IN THE HIGH COURT OF LESOTHO In the
MAJARA MAKAMA Applicant
SISTER GISELE FOUCREAULT 1st Respondent REITUMETSE
CHURCH PROJECT 2nd Respondent
J U D G M E N T
Delivered by the Hon. Acting Mr. Justice M.L. Lehohla on
the 5th day of May, 1987.
RULING ON POINTS RAISED IN LIMINE
On 21st April 1987, applicant in the above matter
approached Court ex parte. My brother Sir Peter Allen J. let a Rule
returnable on 27th April 1987 but refused to make an
On 24th April 1987 Respondent filed simulteneously the
following sets of papers each of which bears proof of service on
1 Notice of intention to oppose to which are attached
1st Respondent's opposing affidavit
and annexure "A" the constitution of 2nd
Notice of Motion in terms of Rule 8(16)
otherwisebetter referred to from the point of view of
itsfunctional purpose as notice of application forjoinder of
the 2nd Respondent.
Counter application to which are attachedaffidavits
of Ntai Ramakau and Mojansi Monkhe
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and a series of Annexures marked "A" (again)
through "T" being invoices issued from Frasers
I was informed from the bar that even before the filing
of the counter application referred to in (3) above the application
or 2nd Respondent was granted unopposed.
It is common cause that what is tabled before Court in
these proceedings are the main application and the counter
prayer for their consolidation was granted.
The main application consists of a Notice of Motion
wherein applicant net out his prayers for a Rule Nisi calling upon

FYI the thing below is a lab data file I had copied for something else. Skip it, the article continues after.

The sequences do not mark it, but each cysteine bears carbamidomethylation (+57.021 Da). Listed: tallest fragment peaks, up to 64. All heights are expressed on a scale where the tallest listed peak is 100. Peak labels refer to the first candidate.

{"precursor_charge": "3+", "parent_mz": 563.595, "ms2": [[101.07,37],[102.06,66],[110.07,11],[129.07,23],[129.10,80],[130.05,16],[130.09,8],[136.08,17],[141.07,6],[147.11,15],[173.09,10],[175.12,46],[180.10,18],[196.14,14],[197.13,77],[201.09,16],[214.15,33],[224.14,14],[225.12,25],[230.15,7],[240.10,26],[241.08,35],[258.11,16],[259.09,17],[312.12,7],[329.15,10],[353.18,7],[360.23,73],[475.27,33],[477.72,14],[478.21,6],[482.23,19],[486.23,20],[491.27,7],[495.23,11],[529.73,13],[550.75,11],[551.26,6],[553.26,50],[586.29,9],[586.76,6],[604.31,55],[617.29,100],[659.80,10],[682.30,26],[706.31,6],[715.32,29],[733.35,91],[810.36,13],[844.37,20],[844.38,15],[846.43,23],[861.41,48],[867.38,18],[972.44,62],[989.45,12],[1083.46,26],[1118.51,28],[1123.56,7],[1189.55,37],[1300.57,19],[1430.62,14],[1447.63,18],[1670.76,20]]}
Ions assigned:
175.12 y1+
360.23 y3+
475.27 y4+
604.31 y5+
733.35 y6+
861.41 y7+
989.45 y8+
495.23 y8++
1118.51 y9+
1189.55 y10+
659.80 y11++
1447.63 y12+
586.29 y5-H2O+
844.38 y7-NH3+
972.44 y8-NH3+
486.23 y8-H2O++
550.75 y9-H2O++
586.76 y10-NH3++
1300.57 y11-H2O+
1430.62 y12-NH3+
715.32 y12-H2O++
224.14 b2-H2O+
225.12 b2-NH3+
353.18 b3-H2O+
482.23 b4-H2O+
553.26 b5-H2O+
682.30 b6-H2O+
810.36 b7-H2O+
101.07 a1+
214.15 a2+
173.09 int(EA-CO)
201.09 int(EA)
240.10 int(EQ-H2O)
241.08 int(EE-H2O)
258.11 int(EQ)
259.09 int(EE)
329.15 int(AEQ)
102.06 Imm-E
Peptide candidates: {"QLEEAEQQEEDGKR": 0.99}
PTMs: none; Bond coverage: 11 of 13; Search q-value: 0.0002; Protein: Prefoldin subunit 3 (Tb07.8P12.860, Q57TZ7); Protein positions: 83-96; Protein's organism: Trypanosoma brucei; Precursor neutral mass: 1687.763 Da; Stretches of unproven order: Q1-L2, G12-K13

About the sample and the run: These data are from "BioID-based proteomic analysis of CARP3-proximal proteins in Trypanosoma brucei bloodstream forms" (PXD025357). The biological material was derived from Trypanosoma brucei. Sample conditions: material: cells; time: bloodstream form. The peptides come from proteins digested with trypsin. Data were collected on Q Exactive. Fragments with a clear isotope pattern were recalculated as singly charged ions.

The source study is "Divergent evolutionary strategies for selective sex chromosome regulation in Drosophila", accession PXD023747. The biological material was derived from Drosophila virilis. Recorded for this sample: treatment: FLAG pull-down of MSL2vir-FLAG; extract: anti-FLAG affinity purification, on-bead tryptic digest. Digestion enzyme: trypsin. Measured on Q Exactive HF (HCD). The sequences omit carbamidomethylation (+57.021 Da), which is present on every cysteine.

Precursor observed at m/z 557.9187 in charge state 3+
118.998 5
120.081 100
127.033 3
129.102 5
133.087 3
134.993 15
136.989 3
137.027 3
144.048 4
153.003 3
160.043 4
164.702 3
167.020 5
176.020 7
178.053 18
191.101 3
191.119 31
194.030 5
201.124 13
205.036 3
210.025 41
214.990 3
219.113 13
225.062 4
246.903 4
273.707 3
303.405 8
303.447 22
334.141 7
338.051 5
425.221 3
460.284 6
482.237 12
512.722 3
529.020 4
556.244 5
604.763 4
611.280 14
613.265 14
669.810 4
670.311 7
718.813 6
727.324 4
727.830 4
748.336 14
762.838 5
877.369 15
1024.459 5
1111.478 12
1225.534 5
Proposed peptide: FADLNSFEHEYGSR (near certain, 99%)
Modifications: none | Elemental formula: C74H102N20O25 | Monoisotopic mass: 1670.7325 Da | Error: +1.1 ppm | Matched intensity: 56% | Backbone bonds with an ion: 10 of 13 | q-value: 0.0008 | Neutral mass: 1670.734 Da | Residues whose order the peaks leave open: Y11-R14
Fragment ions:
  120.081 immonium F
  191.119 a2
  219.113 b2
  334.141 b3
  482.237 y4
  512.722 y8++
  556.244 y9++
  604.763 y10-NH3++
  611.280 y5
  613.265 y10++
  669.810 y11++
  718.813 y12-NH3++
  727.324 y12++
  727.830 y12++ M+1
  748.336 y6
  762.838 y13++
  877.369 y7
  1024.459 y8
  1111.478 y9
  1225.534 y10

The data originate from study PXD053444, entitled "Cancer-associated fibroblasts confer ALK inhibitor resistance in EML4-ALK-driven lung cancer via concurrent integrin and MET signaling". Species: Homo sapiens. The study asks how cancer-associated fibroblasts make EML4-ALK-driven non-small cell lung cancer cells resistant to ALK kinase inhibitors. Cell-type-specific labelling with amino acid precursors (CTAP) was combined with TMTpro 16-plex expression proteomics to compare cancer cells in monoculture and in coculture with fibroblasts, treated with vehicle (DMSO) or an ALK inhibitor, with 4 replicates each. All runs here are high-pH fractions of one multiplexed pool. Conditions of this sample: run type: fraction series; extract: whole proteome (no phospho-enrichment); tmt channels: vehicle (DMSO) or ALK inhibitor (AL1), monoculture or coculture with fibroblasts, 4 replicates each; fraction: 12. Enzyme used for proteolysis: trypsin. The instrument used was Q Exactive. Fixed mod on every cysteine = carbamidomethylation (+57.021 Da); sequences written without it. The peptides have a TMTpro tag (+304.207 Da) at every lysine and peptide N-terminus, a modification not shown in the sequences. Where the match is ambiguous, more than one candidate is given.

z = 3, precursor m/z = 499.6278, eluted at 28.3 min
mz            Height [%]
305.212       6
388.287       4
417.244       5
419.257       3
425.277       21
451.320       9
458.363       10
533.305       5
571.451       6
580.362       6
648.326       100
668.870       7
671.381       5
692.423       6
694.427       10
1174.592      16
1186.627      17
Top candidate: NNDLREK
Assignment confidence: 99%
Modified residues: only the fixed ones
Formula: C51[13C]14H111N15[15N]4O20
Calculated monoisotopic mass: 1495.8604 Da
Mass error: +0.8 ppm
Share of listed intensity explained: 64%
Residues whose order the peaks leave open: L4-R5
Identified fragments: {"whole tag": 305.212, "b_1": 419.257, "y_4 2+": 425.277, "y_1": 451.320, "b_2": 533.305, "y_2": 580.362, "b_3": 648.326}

to show cause why:
The respondent shall not be restrained fromentering
applicant's premises and removingbuilding material kept and
stored at applicant'spremises, pending a civil action to be
institutedin the High Court.
The respondent shall not be ordered to returnthe
building material she removed withoutapplicant's consent to
The respondent shall not be ordered in thealternative
to (a) and (b) hereof, to payapplicant the sum of M21,000 rental
(d) The respondent shall not be ordered to pay costs
The applicant shall not be given such furtherand/or
That prayer 1(a) operate as an interim interdictwith
As pointed above although the rule nisi did issue prayer
2 was however refused. If I may add my word to it, this was properly
The counter application due to have been heard on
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April 1987 pleaded for an order :-
Dismissing the applicant's application in toto.
(b) Restraining the applicant from preventing the 2nd
respondent from removing all its property from applicant's site.
Directing the applicat to pay the costs of
application on an attorney and client scale
Further and/or alternative relief.
It is against the above background that on 5th May 1987
Mr Nthethe for the applicant in the main application or
respondent in the counter - application (hereinafter, for the sake of
to as applicant) raised a point in limine
against the respondents in the main application or applicants in the
counter-application (hereinafter referred to as 1st and 2nd
respondents as the case may be).
As the basis of his submissions in support of the points
raised in limine Mr. Nthethe pointed, out that 1st
Respondent Sister Gisele filed opposing affidavit to the main
application. In para. 17 thereof she deposes
that the some affidavit
is in opposition to the main application and in support of the
counter - application lodged by 2nd Respondent.